Cross-disciplinary collaboration is essential to improve population health outcomes and health equity. The new framework promotes approaches for integrating population health concepts into the professional and interprofessional curricula of health and other professions. This bidirectional approach recognizes that effective interprofessional collaboration also depends on public health students acquiring the insights, tools, and vocabulary of clinical and other professions. Population Health across All Professions Report
As part of its mission to create a broad vision for education in public health for the 21st century, the Framing the Future Task Force, established by the Association of Schools and Programs of Public Health (ASPPH), recognizes the significant value of interprofessional engagement to advance population health. With that aim in mind, the Task Force convened the Population Health across All Professions Expert Panel in February 2014. The Expert Panel’s charge is to offer guidance for integrating population health concepts into the professional and interprofessional curricula of health and other professions such as law, business, architecture, urban planning, education, and engineering, including joint and dual degree programs.
In the context of this report, joint and dual degree programs are those that combine the Master of Public Health (MPH) with professional education in health and other fields. These programs provide students with numerous curricular opportunities to integrate perspectives and approaches from at least two fields, while also providing the student with a strong foundation in each field. The concept is substantive integration, not just parallel coursework, in order to foster innovation and transformative professional practice.
Through this paper, the Population Health across All Professions expert panel means to stimulate interprofessional conversations and suggest possibilities, rather than provide specific implementation guidelines. The panel encourages each discipline and professional program to consider opportunities that will enable their graduates to become effective leaders and partners in interprofessional collaborative practice to improve population health while meeting critical program-specific requirements and goals.
Cross-disciplinary collaboration is essential to improve population health outcomes and health equity. This goal is advanced by creating a spectrum of opportunities for cross-disciplinary training that integrates population health concepts and concerns into the training that students and trainees receive in other professions. Conversely, public health students and trainees should have opportunities for exposure to other professional perspectives. Opportunities for cross-disciplinary training and collaboration could range from single courses, internships, externships, and projects, to integrated, transdisciplinary graduate-level and professional curricula, both in public health and in other professions, that facilitates collaboration to improve population health outcomes and health equity.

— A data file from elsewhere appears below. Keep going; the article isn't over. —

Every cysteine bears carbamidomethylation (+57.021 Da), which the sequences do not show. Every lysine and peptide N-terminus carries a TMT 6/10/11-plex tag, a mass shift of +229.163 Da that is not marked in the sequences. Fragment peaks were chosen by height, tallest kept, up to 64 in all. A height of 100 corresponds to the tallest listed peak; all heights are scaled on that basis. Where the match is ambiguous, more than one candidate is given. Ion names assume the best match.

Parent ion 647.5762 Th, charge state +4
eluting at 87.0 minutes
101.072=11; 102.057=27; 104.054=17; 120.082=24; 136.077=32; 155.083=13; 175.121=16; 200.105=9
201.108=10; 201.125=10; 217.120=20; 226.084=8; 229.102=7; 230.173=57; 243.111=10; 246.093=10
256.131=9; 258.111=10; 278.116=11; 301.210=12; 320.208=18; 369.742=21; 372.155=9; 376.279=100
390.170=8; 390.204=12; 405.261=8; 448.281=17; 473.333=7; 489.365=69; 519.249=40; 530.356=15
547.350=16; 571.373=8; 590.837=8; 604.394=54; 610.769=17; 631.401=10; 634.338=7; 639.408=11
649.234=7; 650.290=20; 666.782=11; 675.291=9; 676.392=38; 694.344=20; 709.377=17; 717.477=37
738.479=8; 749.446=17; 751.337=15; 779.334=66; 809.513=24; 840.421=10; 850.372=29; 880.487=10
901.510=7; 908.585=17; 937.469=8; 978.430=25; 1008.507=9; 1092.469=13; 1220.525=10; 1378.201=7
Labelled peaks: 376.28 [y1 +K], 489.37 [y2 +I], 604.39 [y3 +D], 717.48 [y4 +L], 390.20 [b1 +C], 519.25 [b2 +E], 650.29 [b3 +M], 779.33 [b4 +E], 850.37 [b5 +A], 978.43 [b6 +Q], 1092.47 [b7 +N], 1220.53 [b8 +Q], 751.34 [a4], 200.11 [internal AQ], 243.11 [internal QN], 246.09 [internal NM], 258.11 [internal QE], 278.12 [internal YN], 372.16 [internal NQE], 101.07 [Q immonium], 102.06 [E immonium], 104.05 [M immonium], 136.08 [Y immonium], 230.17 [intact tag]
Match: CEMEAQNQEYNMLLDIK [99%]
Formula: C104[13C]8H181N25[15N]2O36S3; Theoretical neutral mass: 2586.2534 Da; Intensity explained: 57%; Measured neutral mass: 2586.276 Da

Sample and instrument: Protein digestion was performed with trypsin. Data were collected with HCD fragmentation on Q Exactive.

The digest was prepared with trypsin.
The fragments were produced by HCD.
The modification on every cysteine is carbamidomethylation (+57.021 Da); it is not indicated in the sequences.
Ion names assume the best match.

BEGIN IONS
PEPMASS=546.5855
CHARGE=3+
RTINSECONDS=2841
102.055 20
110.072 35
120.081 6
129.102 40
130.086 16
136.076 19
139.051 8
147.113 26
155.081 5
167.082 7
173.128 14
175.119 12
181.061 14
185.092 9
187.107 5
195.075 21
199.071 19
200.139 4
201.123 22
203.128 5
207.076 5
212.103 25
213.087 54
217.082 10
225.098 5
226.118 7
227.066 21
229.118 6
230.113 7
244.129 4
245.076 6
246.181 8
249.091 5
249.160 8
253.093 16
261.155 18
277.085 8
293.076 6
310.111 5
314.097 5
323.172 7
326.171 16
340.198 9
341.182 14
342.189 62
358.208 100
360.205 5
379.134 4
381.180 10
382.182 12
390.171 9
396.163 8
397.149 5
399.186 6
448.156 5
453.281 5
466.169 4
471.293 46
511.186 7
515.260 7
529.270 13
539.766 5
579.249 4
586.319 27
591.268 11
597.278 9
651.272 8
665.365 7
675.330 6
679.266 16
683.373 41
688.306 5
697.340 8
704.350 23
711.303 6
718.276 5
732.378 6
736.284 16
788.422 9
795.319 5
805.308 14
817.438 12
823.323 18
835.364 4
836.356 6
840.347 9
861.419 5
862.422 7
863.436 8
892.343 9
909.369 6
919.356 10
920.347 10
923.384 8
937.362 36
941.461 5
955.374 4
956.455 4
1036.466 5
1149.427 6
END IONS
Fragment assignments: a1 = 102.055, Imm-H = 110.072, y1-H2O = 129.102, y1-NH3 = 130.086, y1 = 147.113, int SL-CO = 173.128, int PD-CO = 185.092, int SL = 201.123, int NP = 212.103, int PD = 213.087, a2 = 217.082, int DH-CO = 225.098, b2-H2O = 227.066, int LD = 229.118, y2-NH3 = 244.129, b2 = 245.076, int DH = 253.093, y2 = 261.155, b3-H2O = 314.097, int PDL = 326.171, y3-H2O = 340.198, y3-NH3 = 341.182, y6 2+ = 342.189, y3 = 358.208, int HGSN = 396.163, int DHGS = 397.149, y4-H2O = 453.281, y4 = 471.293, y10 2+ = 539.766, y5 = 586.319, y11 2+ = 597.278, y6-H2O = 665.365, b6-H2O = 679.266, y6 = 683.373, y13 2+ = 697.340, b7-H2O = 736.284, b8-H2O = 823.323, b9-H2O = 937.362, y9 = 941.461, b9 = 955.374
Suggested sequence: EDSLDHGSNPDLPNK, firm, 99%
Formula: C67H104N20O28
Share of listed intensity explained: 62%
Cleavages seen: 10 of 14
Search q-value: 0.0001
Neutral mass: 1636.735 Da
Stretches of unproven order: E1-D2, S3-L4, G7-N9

To prepare professionals in health and other fields (e.g., law, business, architecture, urban planning, teaching, and engineering, including dual-degree students) to understand how their professional activities impact population health, and to work together across disciplines, organizations, and sectors on innovative strategies to improve population health.*
*See Appendix A for examples of how other professions have an impact on population health.
The expert panel was charged with describing the elements of population health that all professionals would benefit from learning during their education. The commitment is to bidirectional learning, recognizing that effective interprofessional collaboration also depends on public health students acquiring the insights, tools, and vocabulary of other professions. The expert panel held vigorous discussions with consultants representing many sectors about curricular opportunities to stimulate creative thinking and problem solving across professions.
For this report, the expert panel defined population health as: “the health outcomes of a group of individuals, including the distribution of such outcomes within the group” (Kindig and Stoddart, 2003). The concept generally includes: